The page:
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This article in AJ

  1. Vol. 76 No. 3, p. 404-408
     
    Received: Oct 7, 1982
    Published: May, 1984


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doi:10.2134/agronj1984.00021962007600030011x

Minimum-Tillage Forage Turnip and Rape Production on Hill Land as Influenced by Sod Suppression and Fertilizer1

  1. G. A. Jung2,
  2. R. E. Kocher2 and
  3. Anna Glica3

Abstract

Abstract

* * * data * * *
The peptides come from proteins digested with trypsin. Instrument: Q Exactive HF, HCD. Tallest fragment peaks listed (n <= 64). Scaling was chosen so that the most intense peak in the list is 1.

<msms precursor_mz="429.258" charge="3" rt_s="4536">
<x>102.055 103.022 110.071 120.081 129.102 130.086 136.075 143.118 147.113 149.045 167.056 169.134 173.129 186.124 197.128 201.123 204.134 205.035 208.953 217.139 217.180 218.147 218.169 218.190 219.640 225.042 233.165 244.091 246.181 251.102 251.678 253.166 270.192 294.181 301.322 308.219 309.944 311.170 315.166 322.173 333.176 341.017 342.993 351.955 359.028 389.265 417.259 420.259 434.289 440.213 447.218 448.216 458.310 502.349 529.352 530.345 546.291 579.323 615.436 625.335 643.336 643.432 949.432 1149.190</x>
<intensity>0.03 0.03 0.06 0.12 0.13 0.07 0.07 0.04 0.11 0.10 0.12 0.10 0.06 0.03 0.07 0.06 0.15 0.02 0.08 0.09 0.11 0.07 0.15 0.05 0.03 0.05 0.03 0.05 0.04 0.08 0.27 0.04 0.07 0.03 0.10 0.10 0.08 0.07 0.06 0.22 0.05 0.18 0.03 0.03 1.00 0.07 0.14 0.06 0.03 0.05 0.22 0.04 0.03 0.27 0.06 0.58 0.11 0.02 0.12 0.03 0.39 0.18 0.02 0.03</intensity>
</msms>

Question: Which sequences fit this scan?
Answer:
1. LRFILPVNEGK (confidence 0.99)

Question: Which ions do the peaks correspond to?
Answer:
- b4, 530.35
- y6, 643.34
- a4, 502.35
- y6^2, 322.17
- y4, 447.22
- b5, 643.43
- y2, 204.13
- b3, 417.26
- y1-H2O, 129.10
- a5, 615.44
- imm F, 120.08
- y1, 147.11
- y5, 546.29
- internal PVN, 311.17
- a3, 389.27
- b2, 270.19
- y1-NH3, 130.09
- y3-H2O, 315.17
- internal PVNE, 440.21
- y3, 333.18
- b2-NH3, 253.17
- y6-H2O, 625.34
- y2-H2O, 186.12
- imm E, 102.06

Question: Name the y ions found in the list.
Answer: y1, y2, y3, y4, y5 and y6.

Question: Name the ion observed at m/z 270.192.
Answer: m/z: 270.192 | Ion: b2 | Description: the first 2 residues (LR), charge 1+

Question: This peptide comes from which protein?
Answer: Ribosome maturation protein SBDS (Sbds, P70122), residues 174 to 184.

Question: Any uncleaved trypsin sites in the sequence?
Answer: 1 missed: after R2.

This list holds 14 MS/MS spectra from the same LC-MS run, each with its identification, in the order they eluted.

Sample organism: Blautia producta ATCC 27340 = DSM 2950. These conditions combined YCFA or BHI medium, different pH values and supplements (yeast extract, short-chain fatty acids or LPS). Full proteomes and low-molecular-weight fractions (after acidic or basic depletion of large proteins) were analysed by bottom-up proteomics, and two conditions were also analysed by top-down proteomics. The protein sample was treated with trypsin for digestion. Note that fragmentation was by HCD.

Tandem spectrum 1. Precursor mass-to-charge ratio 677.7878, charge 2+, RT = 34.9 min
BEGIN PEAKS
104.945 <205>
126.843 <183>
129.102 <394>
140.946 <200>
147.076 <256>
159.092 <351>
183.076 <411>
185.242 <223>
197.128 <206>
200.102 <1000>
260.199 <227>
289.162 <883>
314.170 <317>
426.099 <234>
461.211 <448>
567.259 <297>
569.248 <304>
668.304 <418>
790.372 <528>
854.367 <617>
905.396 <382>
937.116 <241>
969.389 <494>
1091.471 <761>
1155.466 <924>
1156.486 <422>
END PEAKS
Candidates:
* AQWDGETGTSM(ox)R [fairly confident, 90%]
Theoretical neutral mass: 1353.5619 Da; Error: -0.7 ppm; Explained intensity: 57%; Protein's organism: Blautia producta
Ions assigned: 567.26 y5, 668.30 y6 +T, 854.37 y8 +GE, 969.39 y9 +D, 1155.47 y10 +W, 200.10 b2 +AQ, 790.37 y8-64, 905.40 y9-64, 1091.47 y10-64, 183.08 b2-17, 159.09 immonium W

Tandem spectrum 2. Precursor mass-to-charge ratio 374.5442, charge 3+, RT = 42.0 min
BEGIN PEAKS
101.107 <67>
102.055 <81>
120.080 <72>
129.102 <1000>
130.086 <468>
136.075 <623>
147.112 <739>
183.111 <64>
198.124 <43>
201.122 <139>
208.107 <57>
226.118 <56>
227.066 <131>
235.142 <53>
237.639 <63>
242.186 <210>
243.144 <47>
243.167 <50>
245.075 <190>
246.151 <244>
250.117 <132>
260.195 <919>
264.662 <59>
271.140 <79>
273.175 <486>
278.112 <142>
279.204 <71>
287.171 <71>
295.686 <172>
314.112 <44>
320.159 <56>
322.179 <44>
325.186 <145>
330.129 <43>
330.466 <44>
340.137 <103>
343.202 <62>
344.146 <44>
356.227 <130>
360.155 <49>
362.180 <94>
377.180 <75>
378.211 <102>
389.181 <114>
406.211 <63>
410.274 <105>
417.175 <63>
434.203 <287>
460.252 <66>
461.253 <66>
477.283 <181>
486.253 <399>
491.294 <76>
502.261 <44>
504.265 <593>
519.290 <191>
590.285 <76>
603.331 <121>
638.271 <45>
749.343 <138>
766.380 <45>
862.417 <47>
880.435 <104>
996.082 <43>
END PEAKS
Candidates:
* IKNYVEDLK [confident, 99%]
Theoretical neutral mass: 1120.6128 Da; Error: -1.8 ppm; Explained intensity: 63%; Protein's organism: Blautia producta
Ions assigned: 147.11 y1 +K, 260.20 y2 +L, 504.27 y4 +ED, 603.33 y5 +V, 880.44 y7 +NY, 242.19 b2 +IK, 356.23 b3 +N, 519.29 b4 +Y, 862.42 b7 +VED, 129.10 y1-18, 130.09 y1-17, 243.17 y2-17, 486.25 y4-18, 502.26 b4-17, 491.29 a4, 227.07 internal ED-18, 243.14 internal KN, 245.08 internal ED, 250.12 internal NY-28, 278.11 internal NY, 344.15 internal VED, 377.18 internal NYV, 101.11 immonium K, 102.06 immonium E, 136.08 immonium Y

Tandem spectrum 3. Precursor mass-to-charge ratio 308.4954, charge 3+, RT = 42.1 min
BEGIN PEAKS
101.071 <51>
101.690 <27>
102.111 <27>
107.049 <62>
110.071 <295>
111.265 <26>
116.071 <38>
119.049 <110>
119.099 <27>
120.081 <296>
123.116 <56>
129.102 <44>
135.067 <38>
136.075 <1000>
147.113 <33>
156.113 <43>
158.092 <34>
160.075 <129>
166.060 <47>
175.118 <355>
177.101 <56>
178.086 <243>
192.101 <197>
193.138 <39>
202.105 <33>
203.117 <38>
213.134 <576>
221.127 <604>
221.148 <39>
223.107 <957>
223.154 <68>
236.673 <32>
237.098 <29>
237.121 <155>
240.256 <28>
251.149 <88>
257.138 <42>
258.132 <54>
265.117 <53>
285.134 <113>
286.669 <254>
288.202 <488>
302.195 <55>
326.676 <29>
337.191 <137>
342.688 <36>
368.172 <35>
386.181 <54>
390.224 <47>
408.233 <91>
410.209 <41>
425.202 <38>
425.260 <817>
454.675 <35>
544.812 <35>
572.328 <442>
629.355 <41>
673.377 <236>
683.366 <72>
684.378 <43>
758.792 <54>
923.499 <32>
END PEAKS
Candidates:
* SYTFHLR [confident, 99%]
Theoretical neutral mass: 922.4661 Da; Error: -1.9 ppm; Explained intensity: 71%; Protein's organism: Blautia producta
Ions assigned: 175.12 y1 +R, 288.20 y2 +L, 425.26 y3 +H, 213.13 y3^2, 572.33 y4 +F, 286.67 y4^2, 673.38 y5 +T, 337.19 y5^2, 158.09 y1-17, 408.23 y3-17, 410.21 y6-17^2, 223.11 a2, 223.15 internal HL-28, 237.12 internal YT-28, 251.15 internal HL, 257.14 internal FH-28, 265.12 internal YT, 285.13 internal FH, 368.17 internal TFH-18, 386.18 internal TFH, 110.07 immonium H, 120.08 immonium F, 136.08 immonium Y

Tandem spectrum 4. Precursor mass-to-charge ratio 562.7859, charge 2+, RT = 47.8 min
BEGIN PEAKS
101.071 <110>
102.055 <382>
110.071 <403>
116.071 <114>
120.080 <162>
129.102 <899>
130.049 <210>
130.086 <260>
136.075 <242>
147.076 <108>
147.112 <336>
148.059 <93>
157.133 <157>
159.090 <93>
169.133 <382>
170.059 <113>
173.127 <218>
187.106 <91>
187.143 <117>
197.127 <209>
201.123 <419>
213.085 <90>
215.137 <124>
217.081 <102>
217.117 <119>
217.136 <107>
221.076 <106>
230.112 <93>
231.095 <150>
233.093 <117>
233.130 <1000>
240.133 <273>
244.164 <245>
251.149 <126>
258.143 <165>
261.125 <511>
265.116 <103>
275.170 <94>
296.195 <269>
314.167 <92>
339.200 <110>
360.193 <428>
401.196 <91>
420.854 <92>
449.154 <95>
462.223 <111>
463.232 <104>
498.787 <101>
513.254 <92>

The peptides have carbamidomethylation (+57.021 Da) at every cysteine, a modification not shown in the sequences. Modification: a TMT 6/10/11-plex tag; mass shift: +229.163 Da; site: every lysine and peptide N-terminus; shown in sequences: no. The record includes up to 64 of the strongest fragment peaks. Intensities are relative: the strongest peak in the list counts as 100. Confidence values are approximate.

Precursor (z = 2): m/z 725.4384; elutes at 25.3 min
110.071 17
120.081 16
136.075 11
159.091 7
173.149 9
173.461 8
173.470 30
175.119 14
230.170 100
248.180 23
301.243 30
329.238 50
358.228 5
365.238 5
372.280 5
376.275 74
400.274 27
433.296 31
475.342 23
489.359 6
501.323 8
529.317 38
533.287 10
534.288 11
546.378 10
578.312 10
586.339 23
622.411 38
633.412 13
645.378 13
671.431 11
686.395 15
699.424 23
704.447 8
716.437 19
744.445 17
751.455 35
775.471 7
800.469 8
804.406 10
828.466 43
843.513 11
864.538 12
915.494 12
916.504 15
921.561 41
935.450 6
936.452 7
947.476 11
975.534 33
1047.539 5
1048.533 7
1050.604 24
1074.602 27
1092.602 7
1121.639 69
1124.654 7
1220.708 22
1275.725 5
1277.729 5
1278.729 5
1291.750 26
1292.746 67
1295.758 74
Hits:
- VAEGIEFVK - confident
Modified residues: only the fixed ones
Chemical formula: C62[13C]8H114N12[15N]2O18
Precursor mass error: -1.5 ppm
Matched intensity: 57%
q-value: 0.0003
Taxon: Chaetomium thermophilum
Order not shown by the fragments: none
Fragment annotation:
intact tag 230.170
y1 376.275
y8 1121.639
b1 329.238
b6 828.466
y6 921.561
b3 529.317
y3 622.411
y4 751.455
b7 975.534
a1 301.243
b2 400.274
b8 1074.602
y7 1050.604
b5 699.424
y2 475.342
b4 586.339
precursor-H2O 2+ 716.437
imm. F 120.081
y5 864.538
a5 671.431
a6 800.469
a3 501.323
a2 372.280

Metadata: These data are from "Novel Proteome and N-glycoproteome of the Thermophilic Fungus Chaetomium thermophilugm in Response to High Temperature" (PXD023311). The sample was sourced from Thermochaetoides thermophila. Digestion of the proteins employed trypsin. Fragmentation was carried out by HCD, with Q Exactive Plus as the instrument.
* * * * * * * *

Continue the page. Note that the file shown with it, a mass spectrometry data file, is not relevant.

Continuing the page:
Insufficient herbage during the fall in the temperate areas of the world has long been a serious limitation in animal production. The purpose of this research was to determine the feasibility of producing Brassica spp. forage crops for fall grazing of sheep on hill land. The experiment was conducted near Waynesburg, Pa., in a 4-ha hill pasture, predominantly Dormont silt loam (fine-loamy, mixed, mesic Ultic Hapludalf) on the sideslopes and Culleoka loam (fine-loamy, mixed, mesic Ultic Hapludalf) on the ridge. A split-plot block arrangement was used with blocks of ‘Sirius’ turnip, (Brassica rapa L.) ‘Fora’ rape, (B. napus L.), and ‘Perko P.V.H.’ winter rape (B. rapa L.) randomized in each of six blocks. Competition from the existing species was suppressed with paraquat (l,l′-dimethyl-4,4′-bipyridinium ion) or glyphosphate [isopropylamine salt of N-(phosphonomethyl)glycine] at 1.1 kg a.i. ha−1. Nitrogen and P fertilizer treatments were assigned to subplots in a randomized complete block design. Fertilizer was applied before seeding in 1978 and 1979 to provide 0, 33, 66, 99, or 132 kg N ha−1 and 0, 15, 30, 45, or 60 kg P ha−1 in a 52 factorial arrangement. The crops were minimumtillage (min-till) planted on 10 Aug. 1978 and 25 July 1979. Dry matter (DM) yields were determined 60 and 90 days after planting. Select samples were taken to determine crude protein, in vitro dry matter disappearance (IVDMD), and mineral element composition. Mean crop yields were similar for the two herbicide treatments in 1978 but were35 to 75% higher on glyphosate-treated plots than on paraquat-treated plots in 1979. Grass yield in the Brassica plots in 1979 were twice as high in the paraquat-treated plots as in the glyphosate-treated plots. At the higher rates of applied N and P, DM yield exceeded 7000 kg ha−1 in 1978 and 9000 kg ha−1 in 1979. Crop yield responses were quadratic functions for N fertilizer rates and linear functions for P fertilizer rates for both harvests in 1978. In 1979, yield responses were linear functions for N fertilizer rates for both harvests and for P fertilizer rates for the 60-day harvest; and were quadratic for P rates for the 90-day harvest. Yield of turnip and rape was affected more by P fertilizer before the 60-day harvest than afterwards. Crude protein concentration ranged from 60 to 250 g kg−1. Nitrogen and P fertilizers differentially affected the crude protein concentration of forage turnip and rapes. Mean IVDMD was 950 and 900 g kg−1 for turnip tops and roots, respectively, 910 g kg−1 for Fora rape, and 930 g kg−1 for Perko rape. Yield of digestible DM of turnip was up to 67% higher than that of stockpiled orchardgrass. The Brassica spp. had different DM mineral element compositions, and concentrations of P, K, Ca, Mg, and Zn generally were higher in Brassica spp. than in orchardgrass checks.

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